Reuters published an investigative series last week on Americans abandoning adopted children and looking online to find other families to take them. The new guardians have had little screening; tales of abuse and neglect abound.
Failed adoptions are, sadly, common. Somewhere between 10 to 25% of domestic adoptions fail. No statistics are available for international adoptions, but consider Reuters’ own findings: In the 261 children trying to be “re-homed,” 70% were international adoptees; many were described as having attachment disorders.
There’s more bad news: Recent trends in international adoptions suggest that a higher share will fail. And that’s despite a fall in US adoptions from overseas. Here’s why:
These days, countries that have traditionally been a large source of children, like China and Guatemala, allow fewer adoptions or in Russia’s none at all. The figure below shows the number of international adoptions from the US State Department.
But the fall in adoptions masks an interesting trend: The decline is limited to young babies. The number of international adoptees between ages 5 to 12 fell only slightly since 2004, while the number of children under age 1 fell 90%. Older children now make up a much larger share of international adoptees. The figure below plots the number of adoptees for the two age groups.
In 2004, children under 1 accounted for more than 40% of international adoptions, now it’s just 10%. Meanwhile, children 5 to 12 used to be just 12% of adoptees, now it’s 24%.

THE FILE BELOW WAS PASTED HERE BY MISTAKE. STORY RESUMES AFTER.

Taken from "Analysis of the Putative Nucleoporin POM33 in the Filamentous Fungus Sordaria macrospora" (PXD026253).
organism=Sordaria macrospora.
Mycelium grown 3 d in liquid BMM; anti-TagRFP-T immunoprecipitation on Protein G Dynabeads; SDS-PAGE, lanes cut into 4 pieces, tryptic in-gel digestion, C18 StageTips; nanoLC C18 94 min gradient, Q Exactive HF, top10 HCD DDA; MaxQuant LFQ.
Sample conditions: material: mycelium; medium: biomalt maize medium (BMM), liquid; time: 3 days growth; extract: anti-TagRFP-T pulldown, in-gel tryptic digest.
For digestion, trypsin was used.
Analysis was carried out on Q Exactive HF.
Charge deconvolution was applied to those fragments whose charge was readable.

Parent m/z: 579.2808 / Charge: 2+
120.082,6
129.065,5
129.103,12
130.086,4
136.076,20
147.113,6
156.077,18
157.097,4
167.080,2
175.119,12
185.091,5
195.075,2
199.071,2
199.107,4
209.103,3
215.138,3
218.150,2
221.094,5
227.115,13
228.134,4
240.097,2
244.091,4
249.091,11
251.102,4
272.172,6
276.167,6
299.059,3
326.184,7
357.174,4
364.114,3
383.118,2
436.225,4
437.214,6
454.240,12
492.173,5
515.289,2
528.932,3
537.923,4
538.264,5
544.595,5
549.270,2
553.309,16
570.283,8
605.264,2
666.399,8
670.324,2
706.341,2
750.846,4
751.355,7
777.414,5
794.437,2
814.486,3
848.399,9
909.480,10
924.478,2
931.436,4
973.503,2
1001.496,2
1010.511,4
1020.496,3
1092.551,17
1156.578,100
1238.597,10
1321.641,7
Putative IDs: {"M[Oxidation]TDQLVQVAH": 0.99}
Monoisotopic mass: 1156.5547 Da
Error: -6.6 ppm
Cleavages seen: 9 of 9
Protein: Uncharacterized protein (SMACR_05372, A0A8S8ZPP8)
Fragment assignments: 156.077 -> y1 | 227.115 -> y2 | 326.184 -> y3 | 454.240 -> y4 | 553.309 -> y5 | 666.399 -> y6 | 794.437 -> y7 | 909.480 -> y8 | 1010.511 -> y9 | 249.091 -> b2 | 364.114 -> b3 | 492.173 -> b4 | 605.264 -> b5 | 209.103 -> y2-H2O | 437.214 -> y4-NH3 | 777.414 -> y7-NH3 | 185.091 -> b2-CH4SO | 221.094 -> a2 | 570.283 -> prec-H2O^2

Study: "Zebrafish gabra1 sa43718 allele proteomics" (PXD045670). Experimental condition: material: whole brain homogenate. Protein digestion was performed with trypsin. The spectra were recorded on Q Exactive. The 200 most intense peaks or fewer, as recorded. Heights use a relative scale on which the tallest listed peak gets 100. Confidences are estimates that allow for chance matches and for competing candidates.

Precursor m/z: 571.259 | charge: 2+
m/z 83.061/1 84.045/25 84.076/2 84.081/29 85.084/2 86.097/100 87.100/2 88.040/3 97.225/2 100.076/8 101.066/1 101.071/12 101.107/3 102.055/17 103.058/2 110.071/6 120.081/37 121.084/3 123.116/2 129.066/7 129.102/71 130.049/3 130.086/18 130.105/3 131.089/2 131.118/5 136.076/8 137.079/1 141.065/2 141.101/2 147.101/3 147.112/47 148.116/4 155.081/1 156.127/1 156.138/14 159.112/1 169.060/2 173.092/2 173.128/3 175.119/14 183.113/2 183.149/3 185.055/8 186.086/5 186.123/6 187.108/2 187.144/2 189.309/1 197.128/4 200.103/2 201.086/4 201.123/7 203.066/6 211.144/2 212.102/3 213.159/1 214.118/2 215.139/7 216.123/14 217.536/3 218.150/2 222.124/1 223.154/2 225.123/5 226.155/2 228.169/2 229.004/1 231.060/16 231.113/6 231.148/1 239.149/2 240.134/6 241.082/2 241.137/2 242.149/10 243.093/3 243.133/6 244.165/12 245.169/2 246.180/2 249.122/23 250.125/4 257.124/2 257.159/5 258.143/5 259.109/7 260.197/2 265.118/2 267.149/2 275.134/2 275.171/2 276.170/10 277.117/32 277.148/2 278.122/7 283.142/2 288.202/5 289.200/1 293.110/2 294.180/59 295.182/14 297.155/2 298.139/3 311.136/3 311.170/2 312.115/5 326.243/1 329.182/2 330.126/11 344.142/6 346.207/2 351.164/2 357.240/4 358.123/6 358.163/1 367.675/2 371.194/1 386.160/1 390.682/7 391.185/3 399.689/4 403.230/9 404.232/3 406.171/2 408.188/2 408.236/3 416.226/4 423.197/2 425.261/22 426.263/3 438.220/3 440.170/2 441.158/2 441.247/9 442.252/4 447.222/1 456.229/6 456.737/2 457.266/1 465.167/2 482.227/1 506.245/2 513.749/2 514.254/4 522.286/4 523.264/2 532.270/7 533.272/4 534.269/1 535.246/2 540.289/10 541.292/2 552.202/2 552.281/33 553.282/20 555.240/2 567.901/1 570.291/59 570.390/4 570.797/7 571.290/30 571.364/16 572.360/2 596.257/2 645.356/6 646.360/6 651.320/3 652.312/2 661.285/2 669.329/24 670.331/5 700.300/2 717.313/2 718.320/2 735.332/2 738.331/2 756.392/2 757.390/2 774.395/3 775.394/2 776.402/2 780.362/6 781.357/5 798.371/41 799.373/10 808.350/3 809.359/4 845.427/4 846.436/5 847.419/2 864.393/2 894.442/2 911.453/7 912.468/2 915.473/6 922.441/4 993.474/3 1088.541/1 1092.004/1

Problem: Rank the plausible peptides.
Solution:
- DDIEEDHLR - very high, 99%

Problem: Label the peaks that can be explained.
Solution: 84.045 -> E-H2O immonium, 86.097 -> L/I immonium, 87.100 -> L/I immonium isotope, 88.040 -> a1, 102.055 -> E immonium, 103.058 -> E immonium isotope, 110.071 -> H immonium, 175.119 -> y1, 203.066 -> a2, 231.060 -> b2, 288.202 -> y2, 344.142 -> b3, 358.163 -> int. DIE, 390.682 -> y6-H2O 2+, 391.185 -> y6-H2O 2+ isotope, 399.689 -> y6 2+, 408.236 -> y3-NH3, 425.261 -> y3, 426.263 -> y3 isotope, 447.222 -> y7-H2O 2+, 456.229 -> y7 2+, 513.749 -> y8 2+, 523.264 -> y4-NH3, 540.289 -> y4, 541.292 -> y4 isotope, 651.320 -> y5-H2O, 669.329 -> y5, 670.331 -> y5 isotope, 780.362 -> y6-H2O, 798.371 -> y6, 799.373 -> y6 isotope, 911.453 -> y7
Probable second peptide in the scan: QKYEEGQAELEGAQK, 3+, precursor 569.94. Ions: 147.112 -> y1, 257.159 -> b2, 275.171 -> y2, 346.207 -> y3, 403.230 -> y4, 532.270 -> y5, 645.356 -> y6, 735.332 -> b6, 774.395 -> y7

The reason boils down to laws of supply and demand: Older children are abundant. And when countries like China and Ethiopia revisit their adoption policy, they seem to restrict the number of young adoptees—but they still want to place older kids. The figure below plots the remarkable growth and then contraction of Ethiopian adoptions in America. Starting in 2011, the Ethiopian government started to restrict international adoptions and the number of young babies adopted fell.
This is significant because older adoptees tend to have a harder time adjusting to their new families. The older the child is when she or he’s adopted, the more likely she or he will have an attachment disorder. Attachment disorder impairs the ability to connect with adoptive parents and form relationships. Studies show that connecting with a regular, loving, and attentive caregiver during your first few years is what enables you to form attachments for the rest of your lifetime.
Even before the Reuters series, there were plenty of anecdotal stories of failed adoptions. Writer and columnist Joyce Maynard wrote of her decision to adopt two Ethiopian sisters—and then find them another home when it didn’t work out. There is also the infamous Tennessee woman who adopted a 7-year-old from Russia. When she couldn’t cope with his behavioral problems, she sent him back to Russia alone. That incident is often referenced as the reason Russia no longer allows its children to be adopted by Americans—though politics certainly played a role, too.
The data brought to life in these heartbreaking stories suggest we may want to rethink policy around international adoption. Certainly, the process has the potential to improve welfare both at home and abroad by matching needy children with loving families eager to parent. And many older children experience successful adoptions, especially children who did not spend their infancy in an institution.
But the changing profile of international adoption should be tackled head on: with more resources, better screening of both parties, awareness and education of adoptive parents. Otherwise the world’s most vulnerable children will only find more hardship in their adoptive country.